Although many of the cases are from Hartford itself, several smaller, poorer “cities” such as New Britain, East Hartford, West Haven, Bristol, and Manchester, have more than 115 cases each, and bring the average way up. (See Table 1.3)
A Map of Hartford County by Town (8)
With these thoughts in mind, I guessed what percentage of AIDS cases are the result of heterosexual transmission. I could not think of our capital city only, but I had to encompass the entire county. I ventured 15%. In actuality, for Hartford County the number is 16.1%; I was extremely close. (CDC)
Without a specific “gay neighborhood,” it would make sense that the percentage of AIDS from homosexual relations wasn’t completely overpowering, and it stands at 19.3%. While I did not think that there was an overwhelming amount of intravenous drug use, I can understand that because of the smaller, lower-income towns/cities, 54.5% (Center of Disease Control) of all of the cases in the county come from sharing needles and other drug paraphernalia. (Table 1.4)
As far as speculating the number of cumulative AIDS cases in Hartford County that are male, I guessed 70%. I was extremely close: the number actually stands at 73.1%. Though I knew that AIDS can be spread in more ways than “gay sex,” I still felt that this would be the highest mode of transmission, since it was mostly what I’d been taught. Consequently, 26.9% of the population of AIDS victims in Hartford County is female, and the rate for the United States is 19.5%. What can the 7% greater percentage of women infected in Hartford County be attributed to? Is it that Hartford’s women are getting AIDS at a higher rate than the rest of the country, and there are fewer homosexuals in Hartford County? Or it might be the fact that the other modes of transmission—injection drug use, and even heterosexual sex—are more frequently the ways in which the virus is being passed along to women. (see Table 1.6)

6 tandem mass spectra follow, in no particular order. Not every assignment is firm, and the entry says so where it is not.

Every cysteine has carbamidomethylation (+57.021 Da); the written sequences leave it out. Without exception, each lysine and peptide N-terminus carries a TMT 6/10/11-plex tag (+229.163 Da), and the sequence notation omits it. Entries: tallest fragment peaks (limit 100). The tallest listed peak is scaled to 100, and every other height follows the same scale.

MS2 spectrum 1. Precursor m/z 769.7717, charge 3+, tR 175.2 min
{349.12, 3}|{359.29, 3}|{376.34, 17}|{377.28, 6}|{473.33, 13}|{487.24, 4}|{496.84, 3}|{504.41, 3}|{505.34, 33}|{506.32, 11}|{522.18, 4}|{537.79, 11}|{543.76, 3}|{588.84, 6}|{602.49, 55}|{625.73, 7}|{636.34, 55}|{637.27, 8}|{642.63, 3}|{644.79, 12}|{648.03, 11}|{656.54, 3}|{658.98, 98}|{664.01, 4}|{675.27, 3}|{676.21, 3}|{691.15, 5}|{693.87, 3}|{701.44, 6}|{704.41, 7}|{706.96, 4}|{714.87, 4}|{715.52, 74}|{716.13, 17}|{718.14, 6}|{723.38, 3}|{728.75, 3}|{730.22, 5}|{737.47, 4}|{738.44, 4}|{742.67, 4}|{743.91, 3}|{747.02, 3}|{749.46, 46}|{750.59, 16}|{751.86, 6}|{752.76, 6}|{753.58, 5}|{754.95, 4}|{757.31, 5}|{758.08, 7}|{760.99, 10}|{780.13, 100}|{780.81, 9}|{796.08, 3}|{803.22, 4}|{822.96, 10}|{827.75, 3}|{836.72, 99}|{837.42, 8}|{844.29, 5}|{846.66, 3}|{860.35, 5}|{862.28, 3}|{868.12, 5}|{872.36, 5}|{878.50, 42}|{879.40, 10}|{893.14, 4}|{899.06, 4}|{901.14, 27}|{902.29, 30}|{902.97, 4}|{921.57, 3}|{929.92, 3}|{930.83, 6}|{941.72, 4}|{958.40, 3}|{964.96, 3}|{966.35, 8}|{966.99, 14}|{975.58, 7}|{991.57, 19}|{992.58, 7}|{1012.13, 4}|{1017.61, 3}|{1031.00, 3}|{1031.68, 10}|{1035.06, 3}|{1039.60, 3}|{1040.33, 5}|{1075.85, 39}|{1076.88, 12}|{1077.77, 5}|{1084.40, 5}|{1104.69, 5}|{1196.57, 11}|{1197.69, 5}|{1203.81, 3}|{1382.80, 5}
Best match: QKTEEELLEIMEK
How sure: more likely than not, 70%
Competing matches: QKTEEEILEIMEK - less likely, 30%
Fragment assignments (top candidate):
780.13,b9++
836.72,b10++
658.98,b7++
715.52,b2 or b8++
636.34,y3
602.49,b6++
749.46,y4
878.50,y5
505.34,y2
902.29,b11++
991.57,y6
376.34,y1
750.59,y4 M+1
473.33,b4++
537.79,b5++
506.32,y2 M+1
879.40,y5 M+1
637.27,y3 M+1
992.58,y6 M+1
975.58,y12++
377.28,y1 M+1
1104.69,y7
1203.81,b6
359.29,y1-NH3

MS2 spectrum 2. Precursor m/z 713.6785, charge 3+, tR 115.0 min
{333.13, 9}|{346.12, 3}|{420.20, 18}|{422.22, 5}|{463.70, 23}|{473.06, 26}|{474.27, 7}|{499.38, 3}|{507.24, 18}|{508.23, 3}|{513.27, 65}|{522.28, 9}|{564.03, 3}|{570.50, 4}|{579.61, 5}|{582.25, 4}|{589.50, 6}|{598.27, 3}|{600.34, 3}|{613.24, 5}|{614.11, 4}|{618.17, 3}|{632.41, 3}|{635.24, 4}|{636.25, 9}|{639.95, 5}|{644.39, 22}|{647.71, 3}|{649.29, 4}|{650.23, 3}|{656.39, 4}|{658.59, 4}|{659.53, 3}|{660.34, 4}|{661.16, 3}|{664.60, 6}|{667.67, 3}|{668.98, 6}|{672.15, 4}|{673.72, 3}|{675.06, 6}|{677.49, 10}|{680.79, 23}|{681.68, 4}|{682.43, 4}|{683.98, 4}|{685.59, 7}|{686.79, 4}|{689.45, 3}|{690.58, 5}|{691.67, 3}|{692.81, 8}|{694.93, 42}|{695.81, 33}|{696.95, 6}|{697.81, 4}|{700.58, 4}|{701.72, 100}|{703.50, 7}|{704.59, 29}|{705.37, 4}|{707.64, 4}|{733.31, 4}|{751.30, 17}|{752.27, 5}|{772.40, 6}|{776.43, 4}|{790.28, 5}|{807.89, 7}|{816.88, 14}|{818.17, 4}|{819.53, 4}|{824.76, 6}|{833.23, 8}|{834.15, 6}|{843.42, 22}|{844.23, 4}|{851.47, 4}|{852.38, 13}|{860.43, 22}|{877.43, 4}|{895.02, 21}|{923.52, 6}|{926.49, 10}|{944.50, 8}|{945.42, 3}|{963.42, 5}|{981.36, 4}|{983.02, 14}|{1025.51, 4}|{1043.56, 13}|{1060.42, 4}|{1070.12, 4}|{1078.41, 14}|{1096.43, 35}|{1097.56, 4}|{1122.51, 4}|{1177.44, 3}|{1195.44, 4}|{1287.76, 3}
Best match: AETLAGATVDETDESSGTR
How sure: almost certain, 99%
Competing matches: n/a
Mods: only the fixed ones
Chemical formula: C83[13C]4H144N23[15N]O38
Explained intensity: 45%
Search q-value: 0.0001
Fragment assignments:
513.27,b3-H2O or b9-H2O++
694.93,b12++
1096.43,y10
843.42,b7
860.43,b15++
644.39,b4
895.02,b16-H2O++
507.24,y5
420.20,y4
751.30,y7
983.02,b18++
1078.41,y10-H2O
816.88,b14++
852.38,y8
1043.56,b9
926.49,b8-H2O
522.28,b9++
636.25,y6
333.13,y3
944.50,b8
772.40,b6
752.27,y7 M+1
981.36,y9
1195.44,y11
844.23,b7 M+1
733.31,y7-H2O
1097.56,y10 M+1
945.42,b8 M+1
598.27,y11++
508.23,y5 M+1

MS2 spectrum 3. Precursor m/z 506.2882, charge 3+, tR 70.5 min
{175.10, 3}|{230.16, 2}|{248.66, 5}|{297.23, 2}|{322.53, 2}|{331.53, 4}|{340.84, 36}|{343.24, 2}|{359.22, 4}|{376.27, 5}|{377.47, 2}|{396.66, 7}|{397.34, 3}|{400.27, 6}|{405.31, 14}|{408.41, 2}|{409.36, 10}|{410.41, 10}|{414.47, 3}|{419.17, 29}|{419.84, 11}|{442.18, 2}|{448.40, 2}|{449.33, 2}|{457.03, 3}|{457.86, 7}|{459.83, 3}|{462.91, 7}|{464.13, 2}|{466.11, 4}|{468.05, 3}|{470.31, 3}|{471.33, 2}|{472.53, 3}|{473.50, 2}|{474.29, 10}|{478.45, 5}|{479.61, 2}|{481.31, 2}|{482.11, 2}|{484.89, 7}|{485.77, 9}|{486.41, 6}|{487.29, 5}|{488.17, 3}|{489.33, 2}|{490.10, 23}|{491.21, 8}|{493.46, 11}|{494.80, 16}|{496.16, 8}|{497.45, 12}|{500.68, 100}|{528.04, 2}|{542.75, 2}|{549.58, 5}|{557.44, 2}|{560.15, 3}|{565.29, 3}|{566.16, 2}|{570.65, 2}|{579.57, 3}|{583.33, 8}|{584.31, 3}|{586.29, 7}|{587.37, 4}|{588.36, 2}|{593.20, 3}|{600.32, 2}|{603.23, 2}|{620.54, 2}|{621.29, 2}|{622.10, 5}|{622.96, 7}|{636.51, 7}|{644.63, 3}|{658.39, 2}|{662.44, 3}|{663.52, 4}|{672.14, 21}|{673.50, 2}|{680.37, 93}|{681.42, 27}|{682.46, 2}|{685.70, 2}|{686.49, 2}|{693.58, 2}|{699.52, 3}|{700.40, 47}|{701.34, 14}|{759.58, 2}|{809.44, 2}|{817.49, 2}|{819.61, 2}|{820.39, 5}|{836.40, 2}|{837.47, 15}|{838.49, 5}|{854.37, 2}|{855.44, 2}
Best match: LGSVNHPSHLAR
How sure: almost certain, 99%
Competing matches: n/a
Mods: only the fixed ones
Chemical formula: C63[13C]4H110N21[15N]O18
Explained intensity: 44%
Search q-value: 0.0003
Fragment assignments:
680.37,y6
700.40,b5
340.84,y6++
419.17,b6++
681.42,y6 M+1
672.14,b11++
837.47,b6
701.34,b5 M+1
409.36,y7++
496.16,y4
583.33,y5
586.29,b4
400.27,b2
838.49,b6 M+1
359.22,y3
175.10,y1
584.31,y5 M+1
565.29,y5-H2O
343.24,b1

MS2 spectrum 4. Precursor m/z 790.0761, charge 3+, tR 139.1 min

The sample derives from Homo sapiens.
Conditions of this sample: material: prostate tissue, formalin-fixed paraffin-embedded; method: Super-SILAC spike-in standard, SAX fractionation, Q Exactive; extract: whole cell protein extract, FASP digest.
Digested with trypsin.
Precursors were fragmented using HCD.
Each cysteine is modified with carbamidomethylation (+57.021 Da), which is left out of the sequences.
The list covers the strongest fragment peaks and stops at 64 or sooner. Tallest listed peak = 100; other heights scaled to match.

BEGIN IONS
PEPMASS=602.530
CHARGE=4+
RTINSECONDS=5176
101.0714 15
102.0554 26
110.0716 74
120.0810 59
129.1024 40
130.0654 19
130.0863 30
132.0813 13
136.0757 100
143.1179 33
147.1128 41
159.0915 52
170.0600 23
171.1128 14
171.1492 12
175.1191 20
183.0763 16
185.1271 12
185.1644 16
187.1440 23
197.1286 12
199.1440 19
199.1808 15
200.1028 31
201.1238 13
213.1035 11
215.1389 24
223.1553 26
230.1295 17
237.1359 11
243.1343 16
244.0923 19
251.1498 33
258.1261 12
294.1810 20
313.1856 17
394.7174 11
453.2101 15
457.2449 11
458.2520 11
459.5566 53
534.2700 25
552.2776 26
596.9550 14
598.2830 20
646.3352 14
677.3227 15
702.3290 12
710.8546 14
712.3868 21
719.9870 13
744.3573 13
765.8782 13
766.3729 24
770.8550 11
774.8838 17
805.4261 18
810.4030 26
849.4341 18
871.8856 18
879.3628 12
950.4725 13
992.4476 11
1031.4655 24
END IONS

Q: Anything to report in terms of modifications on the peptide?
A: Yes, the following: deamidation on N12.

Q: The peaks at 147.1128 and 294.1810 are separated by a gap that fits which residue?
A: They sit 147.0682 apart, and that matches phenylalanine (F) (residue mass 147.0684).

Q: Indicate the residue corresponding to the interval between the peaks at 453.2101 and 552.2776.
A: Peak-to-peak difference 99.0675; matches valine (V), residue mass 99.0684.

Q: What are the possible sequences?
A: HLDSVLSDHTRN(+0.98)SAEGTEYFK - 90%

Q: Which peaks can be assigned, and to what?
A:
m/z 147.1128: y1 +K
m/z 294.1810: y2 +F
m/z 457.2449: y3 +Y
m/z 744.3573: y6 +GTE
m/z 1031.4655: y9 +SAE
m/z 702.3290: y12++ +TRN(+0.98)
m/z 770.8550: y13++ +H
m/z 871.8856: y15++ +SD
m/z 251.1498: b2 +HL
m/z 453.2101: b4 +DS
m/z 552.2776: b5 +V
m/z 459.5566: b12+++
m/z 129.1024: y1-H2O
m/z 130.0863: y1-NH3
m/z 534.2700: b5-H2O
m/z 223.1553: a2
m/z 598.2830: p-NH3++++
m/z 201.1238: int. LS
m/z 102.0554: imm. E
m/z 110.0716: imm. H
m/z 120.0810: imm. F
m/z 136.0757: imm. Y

The next question was “What percent of the cumulative AIDS cases in Hartford County are Hispanic?” I know that there is a very large Hispanic and Latino population in the city of Hartford, at 98,968 people (Census 2000), but having never heard of AIDS affecting that community in school or from the media, I ventured a guess at around 25%. With 40.5% of the population of Hartford being of Hispanic descent, I should have guessed higher, because actually, 36.6% of those infected in Hartford County are of Hispanic descent. 15.77% of the nationally reported cases are from that population. (Table 1.5)
I mostly just wondered, at this point, how all of this could happen so close to me, completely absent of my awareness. Certainly, with such a huge number of AIDS cases per 100,000 people in Hartford, the city that is right next to me, I would think that I would have been more exposed to it before coming to Colgate. Perhaps then, my estimates of the prevalence of the disease in and near my hometown would have been more accurate.